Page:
Kemp promises Georgians more help dealing with inflation next year

Credit: Jason Getz / Jason.Getz@ajc.com

Credit: Jason Getz / Jason.Getz@ajc.com

ATHENS — Gov. Brian Kemp told state lawmakers Tuesday that he wants to go beyond the tax cuts he’s already proposed to help Georgians deal with inflation.

In his first post-election address to lawmakers, a month before the General Assembly convenes for the 2023 session, Kemp touted his plan to refund about $2 billion of last year’s state surplus to taxpayers, an idea he touted on the campaign trail this fall.

He also noted that he has — on a monthly basis — suspended the state gas tax to cut fuel prices.

But he said Georgians are still dealing with record-high prices for goods and services.

“This past week, I consulted with both Senate and House leadership on how we will address this issue in the coming session to provide further relief,” he said, without hinting what form that would take. “Though gas prices are, thankfully, trending down for the moment, we’re taking nothing for granted.

“In the coming days, following my discussions with legislative leaders, we will publicly announce our plan for the coming session on how we can best provide inflation relief to hardworking Georgians.”

Lawmakers and soon-to-be legislators who won election last month began a three-day meeting in Athens on Sunday. The traditional biennial at the University of Georgia is designed to give new members of the House and Senate a chance to learn how the General Assembly works and meet Statehouse veterans, including lawmakers, staff and lobbyists.

Kemp easily won reelection in November, besting Democrat Stacey Abrams in a rematch of their much closer 2018 contest.

During his address Tuesday, Kemp largely stuck to campaign themes that helped him win another term, talking up job growth in Georgia, the overall strength of the economy, and his push for tougher measures to cut down on gang violence and sex trafficking.

Kemp has the financial flexibility to help Georgians fight inflation because state tax collections have been on a roll for more than two years.

Nothing, from talk of a national recession to the slumped stock market to rising interest rates, has so far dented Georgia’s revenue picture.

In the first four months of this fiscal year, collections were up 7.8%, or $744 million, over the record-breaking fiscal 2022 numbers, despite the fact that Kemp is continuing to suspend the gas tax to lower the price at the pump that Georgians pay.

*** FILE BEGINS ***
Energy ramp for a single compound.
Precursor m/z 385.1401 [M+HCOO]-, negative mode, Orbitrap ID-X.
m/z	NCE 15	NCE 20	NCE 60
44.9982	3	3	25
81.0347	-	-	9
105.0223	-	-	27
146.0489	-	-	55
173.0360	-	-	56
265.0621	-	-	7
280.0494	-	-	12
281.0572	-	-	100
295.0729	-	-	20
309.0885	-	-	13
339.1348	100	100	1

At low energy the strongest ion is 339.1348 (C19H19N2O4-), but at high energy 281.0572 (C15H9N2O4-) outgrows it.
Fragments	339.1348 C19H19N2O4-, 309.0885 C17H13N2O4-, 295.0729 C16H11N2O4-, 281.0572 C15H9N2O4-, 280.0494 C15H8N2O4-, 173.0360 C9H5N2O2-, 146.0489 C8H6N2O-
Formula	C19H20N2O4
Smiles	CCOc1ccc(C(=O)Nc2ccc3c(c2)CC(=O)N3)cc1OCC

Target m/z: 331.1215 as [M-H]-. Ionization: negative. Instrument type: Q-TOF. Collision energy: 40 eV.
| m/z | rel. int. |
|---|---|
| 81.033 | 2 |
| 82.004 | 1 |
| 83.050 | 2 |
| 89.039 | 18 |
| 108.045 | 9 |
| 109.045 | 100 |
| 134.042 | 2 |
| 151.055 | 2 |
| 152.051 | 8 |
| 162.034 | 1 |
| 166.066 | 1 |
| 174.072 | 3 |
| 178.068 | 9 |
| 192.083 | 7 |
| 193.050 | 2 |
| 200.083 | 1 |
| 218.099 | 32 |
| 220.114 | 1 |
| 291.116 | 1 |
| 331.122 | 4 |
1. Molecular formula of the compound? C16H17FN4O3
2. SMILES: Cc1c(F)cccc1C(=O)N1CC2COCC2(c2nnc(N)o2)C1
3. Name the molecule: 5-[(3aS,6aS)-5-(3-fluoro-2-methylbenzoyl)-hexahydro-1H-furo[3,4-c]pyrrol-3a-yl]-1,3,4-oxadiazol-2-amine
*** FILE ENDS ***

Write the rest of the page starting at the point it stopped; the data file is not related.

That suspension costs the state — and saves drivers — $150 million to $170 million a month.

The taxes the state collects help it educate 2 million children, provide health care to more than 2 million Georgians, manage and improve parks, investigate crimes and incarcerate criminals, and regulate insurance firms, utilities and dozens of professions. The state issues driver’s licenses and helps pay for nursing home care for the elderly.

The state is a major provider of treatment for mental health and drug addiction, and it helps fund public health programs that are fighting the COVID-19 pandemic. Besides paying salaries, it helps make sure that hundreds of thousands of former teachers, university staffers and state employees receive pensions and health care.

After all the bills were paid and agencies returned leftover funds, the state’s surplus for fiscal 2022, which ended June 30, was about $6.6 billion, The Atlanta Journal-Constitution reported in September.

Kemp has so far proposed an income tax rebate to state taxpayers, similar to the one earlier this year, and a property tax break.

State income tax collections have been on the rise since shortly after the beginning of the COVID-19 pandemic, when Congress first passed massive federal aid spending. Inflation has helped boost sales tax collections, with goods costing more and the taxes on them rising, and wages have also increased as unemployment hit record lows and businesses scrambled to fill job openings.

Budget writers have noted that the higher prices for goods and services and the difficulty finding workers will drive up the cost of what the state has to spend as well, so Kemp will likely propose spending increases in the coming year.


How it could happen

Gov. Brian Kemp has the financial flexibility to help Georgians fight inflation because state tax collections have been on a roll for more than two years.

In the first four months of this fiscal year, collections were up 7.8%, or $744 million, over the record-breaking fiscal 2022 numbers.